Richard S. Davis
Judges shouldn’t write the state school budget. We elect legislators and governors to do that. Yet backers of increased K-12 spending across the country have repeatedly sought to leverage vague constitutional promises to support so-called “adequacy litigation” in their quest for more money. The suits ask judges to step into the role of the Legislature and spend taxpayer money, without the hassles of voter accountability or the pressure to balance competing budget demands.
These “just spend it” cases result in lousy public policy: They violate the separation of powers, rest on – at best – shaky science, and even fail to put more long-term money into the classroom. Regardless, proponents still pound on courthouse doors.
Last January, a coalition including the Washington Education Association, the Seattle Urban League, the state PTSA and a bunch of other folks went to court demanding that the state make “ample provision” for education. Their hook is Article IX, Section 1 of the Washington Constitution, which reads: “It is the paramount duty of the state to make ample provision for the education of all children residing within its borders.”
While the Pledge of Allegiance may have disappeared from many classrooms, activists intone “paramount duty” like a mantra, hoping repetition will bring about the legislative equivalent of harmonic convergence and showers of cash will descend. This year, they did pretty well, with school spending climbing about $1.8 billion. Gov. Chris Gregoire, a zealous advocate, calls it an increase of $900 per public school student.
But not content to trust the governor and Legislature, the coalition rushed to court seeking more money even before lawmakers adopted a budget.
How much more? Well, they don’t say. They want the state to figure it out. Getting to that number has created a highly lucrative market niche for the consultants hired to produce the studies.
Not surprisingly, the $900 per pupil the Legislature provided falls far short of what the teachers’ union considers ample. In a study they released in January, they determined that adequate funding would require an increase of $3,613 per pupil, up 45 percent from 2004-2005 spending of $8,065. Not exactly spare change. And, of course, finding the additional billions would require either massive cuts in other state programs or highly unpopular tax increases.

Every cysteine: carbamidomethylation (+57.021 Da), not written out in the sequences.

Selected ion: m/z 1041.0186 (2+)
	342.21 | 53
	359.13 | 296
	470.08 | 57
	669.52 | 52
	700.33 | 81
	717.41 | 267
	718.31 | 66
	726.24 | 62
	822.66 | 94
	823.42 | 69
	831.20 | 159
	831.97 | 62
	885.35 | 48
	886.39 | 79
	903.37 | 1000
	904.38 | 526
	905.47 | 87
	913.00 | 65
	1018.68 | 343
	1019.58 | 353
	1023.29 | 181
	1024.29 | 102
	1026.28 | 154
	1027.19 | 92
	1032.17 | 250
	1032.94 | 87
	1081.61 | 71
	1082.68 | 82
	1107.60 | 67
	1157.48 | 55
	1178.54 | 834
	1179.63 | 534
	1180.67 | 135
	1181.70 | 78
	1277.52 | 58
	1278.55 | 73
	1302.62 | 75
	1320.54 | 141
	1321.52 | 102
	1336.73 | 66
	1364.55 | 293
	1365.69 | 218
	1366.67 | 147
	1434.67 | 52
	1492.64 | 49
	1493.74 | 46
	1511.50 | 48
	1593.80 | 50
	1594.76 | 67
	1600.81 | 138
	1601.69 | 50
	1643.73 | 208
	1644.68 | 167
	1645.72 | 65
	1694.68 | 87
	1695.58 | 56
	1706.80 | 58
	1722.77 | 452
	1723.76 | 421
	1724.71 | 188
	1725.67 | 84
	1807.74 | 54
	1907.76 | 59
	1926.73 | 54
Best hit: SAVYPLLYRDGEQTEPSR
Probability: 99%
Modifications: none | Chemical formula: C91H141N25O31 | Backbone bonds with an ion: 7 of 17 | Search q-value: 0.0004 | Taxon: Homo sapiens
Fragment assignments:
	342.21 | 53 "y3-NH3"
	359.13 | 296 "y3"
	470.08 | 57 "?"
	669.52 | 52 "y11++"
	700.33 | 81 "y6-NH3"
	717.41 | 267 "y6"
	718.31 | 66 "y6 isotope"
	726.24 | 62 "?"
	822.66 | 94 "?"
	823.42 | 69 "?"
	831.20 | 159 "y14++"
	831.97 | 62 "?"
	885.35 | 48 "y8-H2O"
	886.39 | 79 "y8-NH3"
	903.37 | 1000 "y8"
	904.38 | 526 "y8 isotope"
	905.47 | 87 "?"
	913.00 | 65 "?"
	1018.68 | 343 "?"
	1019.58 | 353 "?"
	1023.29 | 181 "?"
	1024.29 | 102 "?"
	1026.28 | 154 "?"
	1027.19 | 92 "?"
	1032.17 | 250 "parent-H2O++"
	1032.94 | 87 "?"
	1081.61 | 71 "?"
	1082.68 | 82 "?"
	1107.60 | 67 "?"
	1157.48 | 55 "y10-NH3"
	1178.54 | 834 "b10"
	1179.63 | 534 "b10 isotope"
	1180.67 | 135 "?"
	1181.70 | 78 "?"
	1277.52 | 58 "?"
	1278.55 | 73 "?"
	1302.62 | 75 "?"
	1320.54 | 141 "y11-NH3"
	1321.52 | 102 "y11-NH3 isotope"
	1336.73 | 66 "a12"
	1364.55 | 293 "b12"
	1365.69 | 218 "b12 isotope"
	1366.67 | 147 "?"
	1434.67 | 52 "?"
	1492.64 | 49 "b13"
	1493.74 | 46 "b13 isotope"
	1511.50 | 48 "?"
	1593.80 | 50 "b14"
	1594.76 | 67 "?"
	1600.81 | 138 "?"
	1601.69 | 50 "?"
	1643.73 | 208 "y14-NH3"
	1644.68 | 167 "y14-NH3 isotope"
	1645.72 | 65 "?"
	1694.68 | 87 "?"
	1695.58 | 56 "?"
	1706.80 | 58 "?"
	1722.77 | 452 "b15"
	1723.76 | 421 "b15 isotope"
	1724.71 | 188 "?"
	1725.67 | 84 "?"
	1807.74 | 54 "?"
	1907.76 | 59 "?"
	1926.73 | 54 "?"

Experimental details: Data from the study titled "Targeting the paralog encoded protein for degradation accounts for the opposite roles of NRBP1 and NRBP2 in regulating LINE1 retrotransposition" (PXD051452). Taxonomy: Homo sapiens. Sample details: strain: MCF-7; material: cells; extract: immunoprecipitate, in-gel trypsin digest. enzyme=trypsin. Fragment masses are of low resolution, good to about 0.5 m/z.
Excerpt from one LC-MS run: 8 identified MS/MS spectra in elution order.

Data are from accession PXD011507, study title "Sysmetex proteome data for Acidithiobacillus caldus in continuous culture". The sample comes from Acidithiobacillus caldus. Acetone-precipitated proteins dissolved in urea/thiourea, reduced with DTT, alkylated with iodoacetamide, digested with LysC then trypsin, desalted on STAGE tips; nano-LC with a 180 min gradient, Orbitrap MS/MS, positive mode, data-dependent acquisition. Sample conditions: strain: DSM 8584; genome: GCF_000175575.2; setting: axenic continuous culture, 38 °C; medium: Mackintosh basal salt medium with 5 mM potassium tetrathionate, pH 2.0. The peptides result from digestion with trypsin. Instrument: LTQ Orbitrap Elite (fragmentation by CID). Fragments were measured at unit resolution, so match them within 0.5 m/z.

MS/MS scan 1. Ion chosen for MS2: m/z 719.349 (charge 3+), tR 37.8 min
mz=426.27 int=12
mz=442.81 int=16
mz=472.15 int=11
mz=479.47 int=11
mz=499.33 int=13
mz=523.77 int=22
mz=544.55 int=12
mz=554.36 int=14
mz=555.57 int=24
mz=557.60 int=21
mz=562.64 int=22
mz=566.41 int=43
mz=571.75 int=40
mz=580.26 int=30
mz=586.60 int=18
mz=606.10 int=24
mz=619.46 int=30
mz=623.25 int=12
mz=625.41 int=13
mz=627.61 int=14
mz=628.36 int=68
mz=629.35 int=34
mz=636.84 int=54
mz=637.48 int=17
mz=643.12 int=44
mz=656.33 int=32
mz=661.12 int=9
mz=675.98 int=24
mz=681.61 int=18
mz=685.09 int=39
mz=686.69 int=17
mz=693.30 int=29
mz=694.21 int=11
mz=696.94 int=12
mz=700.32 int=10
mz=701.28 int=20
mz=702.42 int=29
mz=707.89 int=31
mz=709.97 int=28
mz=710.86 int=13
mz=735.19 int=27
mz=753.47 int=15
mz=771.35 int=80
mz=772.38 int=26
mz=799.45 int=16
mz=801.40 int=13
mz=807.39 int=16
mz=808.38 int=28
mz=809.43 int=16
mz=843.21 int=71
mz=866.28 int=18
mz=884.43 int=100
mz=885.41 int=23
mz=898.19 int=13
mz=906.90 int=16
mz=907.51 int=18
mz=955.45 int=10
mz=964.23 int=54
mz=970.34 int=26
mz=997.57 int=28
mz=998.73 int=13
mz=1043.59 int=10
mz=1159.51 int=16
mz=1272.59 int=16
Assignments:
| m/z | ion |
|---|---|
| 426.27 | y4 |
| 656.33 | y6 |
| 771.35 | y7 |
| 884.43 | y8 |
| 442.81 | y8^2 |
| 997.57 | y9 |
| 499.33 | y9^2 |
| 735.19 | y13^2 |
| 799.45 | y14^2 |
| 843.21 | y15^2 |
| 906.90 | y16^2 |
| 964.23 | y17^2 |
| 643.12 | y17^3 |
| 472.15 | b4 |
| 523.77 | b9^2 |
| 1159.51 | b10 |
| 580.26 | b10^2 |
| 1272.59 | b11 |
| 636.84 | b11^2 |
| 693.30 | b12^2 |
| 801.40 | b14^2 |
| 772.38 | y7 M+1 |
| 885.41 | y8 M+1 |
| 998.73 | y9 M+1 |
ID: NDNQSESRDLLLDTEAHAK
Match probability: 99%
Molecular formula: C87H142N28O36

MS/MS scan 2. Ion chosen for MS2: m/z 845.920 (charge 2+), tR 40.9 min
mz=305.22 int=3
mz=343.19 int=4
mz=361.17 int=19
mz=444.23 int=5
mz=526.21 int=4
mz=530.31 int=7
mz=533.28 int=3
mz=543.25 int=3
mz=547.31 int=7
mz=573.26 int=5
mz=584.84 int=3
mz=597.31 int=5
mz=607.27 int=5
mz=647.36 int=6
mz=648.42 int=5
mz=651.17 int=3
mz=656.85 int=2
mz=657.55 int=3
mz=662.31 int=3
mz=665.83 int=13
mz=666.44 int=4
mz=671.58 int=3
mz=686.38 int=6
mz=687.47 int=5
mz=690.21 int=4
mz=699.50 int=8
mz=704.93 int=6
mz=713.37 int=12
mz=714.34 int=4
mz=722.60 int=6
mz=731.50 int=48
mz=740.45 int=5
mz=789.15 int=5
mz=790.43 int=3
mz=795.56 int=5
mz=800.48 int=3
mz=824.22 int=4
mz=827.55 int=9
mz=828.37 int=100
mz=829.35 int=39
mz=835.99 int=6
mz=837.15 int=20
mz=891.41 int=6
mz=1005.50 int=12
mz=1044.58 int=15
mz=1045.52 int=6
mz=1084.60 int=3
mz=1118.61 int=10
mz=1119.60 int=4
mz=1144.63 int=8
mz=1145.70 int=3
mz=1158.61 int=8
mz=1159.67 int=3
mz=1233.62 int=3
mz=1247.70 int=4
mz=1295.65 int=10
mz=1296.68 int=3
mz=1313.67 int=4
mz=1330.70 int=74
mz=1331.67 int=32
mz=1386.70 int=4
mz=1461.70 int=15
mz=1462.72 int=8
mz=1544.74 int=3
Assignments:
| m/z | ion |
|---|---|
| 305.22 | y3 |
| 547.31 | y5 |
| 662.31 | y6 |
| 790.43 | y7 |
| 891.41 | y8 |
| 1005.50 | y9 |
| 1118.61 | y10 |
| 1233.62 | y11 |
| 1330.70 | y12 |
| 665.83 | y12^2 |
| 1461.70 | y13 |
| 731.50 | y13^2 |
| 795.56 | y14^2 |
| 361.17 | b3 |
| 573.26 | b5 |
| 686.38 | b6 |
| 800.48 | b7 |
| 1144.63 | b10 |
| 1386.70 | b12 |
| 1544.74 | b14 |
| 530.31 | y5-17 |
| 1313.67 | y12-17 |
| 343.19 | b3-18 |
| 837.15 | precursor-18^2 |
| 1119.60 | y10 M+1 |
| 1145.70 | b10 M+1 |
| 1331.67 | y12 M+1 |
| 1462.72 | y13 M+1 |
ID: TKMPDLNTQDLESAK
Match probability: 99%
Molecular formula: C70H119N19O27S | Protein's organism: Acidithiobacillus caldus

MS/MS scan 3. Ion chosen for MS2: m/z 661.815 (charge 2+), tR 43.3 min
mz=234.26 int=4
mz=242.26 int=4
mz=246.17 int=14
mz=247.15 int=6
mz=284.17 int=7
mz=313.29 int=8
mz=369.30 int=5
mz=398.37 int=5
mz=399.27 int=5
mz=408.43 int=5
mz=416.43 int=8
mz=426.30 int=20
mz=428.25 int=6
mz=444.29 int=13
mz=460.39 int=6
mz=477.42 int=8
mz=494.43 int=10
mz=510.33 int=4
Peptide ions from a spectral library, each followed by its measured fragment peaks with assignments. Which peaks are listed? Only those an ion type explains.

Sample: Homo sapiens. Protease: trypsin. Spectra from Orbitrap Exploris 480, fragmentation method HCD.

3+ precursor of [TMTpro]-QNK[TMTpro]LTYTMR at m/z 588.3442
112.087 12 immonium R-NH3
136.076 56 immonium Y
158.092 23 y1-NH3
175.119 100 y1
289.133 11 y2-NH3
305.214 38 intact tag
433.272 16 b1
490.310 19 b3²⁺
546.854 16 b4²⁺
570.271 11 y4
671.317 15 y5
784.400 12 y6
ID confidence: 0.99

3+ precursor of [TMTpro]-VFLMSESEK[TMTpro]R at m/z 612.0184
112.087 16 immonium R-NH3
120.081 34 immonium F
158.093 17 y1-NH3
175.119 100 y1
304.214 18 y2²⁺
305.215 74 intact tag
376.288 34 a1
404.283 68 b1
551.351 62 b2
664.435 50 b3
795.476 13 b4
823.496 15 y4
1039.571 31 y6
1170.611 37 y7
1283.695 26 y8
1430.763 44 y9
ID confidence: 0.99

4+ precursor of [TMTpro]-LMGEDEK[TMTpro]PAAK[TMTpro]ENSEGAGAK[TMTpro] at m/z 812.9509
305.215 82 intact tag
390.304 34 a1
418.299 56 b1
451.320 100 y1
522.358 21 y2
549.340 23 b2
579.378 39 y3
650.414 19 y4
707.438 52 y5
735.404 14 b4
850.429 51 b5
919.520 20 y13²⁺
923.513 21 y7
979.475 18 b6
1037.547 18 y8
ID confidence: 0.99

Too high? Here’s another choice. Gov. Gregoire’s Washington Learns commission hired Picus and Associates, led by Lawrence Picus and Allan Odden, a pair of professors who have carved out a consulting niche helping groups put a dollar figure on education. In the current issue of Education Next, economist Eric Hanushek estimates their recommendations would increase average spending by $1,760 to $2,760 per student, a bump of 23 to 35 percent. Again, billions of new spending in a budget trending toward red ink.
So: $900, $2,760, or $3,610 how much is enough? It’s a trick question. There’s never enough. It all depends on what ample means, and it’s a term as inflatable as the balloons in Macy’s Thanksgiving Day parade.
Of course, the numbers don’t really mean anything. As Hanushek concludes: “Few people care about the ‘studies’ on which consultants base their reports, or even their validity … Clients simply want a requisite amount of scientific aura around the number that will become the rallying flag for political and legal actions.” The “aura” doesn’t even rise to the level of pseudo-science.
Hanushek’s own highly respected research has found “no proven, scientific connection between poor student performance and funding levels provided,” as the attorney general points out in his response to the lawsuit. Regardless, our public school students “rank very high” in national comparisons.
Finally, according to a Tax Foundation report released last week, adequacy lawsuits generally fail to produce long-term increases in school spending. After a one-time bump, budgets flatten out, often showing slower growth following the court decision than pre-litigation trends would have predicted.
Fortunately, common sense seems to be making a comeback. Courts in several states – New York, Texas and Massachusetts in the last two years – have prudently declined invitations to usurp legislative budget authority.
No one would argue that all’s well with Washington’s public schools. But lawsuits won’t make things better. The court should let the Legislature do its job.
Richard S. Davis, vice president-communications of the Association of Washington Business, writes every other Wednesday. His columns do not necessarily reflect the views of AWB. Write Davis at firstname.lastname@example.org or Association of Washington Business, P.O. Box 658, 1414 Cherry Street SE, Olympia, WA 98507-0658.